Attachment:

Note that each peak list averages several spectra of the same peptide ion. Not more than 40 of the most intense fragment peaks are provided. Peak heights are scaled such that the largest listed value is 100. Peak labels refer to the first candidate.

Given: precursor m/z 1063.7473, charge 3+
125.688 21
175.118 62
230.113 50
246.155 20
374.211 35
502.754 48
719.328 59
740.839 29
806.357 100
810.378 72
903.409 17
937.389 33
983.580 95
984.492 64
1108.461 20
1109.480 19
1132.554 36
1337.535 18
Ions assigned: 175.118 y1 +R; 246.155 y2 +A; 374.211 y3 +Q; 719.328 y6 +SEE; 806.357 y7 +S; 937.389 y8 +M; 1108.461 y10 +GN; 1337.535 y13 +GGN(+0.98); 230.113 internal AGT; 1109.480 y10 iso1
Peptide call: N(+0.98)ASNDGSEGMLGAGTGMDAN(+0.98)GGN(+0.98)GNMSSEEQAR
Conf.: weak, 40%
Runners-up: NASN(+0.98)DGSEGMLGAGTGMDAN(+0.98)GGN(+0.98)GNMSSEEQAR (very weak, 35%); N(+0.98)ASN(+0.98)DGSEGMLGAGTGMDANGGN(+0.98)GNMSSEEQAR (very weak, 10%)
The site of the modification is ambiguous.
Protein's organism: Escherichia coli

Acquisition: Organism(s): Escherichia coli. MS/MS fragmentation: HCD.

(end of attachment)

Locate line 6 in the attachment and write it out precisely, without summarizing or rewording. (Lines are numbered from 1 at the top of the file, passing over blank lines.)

246.155 20